Cranesville Swamp

I love going to places that are ecologically unique such as Spruce Knob and I asked my professor if he knew of any other cool places nearby I should visit and he told me I should swing by Cranesville Swamp. It’s on the border of West Virginia and Maryland. The drive out there was on some serious backcountry roads. No four wheel drive needed but the small roads go for maybe 20 miles and are just torn to shreds. Big potholes all over the road. 

Once we arrived we walked around trying to spot the 3 things I really wanted to see and I knew they were found here. They are the Round-leaf Sundew, Purple Pitcher Plant (both carnivorous plants) and the Eastern Larch. This swamp is the most southerly point of the Larch’s range.  Here’s what we found! 

  Bluet!
LBM (little brown mushroom) fruiting in the bog.    Sundew in the sphagnum peat moss.    I may have sacrificed at hover fly out of curiosity  Round-leaf Sundew with the digested husk of hover fly still stuck to the leaf.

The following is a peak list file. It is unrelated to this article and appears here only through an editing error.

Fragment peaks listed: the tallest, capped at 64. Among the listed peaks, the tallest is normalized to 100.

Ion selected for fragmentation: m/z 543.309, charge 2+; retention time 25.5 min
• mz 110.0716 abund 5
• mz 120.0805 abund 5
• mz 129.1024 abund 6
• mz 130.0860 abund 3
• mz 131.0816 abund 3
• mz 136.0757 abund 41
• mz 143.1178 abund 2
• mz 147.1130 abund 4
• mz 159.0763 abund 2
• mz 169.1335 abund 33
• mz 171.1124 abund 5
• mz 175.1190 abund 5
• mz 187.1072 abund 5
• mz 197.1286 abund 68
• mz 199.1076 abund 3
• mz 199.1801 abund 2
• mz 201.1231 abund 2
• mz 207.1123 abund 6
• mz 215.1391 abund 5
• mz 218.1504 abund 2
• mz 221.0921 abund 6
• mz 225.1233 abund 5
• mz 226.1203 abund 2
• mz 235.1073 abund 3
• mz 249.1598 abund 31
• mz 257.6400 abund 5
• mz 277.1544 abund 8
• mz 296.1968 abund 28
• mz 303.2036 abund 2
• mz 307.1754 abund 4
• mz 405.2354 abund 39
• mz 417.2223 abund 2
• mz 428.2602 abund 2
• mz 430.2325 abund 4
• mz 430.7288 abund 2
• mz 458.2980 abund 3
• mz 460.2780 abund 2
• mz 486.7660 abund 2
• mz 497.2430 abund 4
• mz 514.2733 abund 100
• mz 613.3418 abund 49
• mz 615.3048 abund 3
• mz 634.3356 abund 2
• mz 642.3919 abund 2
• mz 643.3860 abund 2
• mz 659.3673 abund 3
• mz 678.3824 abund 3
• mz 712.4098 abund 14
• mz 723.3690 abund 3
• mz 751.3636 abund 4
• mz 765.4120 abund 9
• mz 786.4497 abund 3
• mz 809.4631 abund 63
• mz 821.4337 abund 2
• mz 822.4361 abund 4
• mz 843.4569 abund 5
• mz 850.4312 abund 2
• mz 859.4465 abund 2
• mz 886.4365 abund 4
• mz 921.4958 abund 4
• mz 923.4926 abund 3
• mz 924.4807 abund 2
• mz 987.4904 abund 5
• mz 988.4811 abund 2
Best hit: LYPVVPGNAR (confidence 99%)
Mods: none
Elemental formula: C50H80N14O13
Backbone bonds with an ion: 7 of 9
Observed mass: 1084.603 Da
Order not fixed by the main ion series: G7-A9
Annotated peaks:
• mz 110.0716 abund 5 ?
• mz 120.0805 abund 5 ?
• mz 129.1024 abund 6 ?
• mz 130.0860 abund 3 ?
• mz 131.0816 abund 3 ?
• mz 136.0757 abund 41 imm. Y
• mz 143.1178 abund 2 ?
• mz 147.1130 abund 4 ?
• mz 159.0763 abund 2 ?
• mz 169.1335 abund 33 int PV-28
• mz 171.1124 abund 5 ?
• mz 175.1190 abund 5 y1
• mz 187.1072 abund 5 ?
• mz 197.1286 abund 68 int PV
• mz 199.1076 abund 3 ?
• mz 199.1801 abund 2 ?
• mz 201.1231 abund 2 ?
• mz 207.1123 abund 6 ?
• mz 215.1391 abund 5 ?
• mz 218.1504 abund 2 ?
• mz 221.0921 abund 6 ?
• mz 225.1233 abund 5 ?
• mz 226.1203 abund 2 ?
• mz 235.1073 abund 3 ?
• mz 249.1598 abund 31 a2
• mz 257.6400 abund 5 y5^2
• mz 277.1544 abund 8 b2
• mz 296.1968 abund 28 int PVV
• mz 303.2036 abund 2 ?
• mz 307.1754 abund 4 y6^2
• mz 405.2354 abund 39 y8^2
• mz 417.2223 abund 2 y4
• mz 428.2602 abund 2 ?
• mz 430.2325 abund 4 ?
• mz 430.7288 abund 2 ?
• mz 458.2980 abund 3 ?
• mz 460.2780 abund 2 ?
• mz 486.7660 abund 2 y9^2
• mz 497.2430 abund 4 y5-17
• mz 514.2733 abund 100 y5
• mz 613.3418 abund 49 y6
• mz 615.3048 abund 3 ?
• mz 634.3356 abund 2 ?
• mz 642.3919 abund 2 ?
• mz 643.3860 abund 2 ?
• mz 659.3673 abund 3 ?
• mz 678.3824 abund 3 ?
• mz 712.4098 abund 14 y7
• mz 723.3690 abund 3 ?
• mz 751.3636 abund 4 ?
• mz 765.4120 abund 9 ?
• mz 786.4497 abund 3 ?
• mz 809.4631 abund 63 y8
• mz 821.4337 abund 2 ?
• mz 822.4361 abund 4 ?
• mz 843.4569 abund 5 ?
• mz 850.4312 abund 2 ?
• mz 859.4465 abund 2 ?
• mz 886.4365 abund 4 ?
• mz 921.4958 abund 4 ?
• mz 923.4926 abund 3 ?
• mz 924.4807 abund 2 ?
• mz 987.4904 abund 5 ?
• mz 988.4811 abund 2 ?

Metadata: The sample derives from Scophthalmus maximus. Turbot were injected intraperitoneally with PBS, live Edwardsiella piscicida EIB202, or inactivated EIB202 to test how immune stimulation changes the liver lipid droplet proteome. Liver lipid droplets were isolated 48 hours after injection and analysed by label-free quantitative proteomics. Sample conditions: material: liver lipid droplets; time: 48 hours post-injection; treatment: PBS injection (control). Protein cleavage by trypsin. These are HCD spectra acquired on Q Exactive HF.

A Purple Pitcher Plant flowering!
 The lip of one of the pitchers covered with backward facing hairs that I presume make it difficult for an insect to crawl back up. The prey insects are attracted to the pitcher by a sweet scent and fall in where they drown. They then get digested by microbes living in the water in pitcher. The microbes release the nutrients that were within the insect prey and the plant then uses them to grow. Nitrogen is the main nutrient they are trying to obtain since soggy bogs are very low in it. The plants still photosynthesize and make their own sugars, they just need to eat animals for their nutrient needs. That is why most carnivorous plants live in bogs! 

   
    More LBMs!

   This spider wasp has stung and paralyzed this poor spider and is dragging it back to a burrow it dug where it will then insert an egg into the spider, which upon hatching, the wasp larva will eat the still living spider from the inside out, avoiding vital organs to keep it living and fresh. Then the larva will leave the husk of the spider, pupate and emerge as an adult wasp. The circle of life! 

For whatever reason I could not find any Larch anywhere šŸ˜¦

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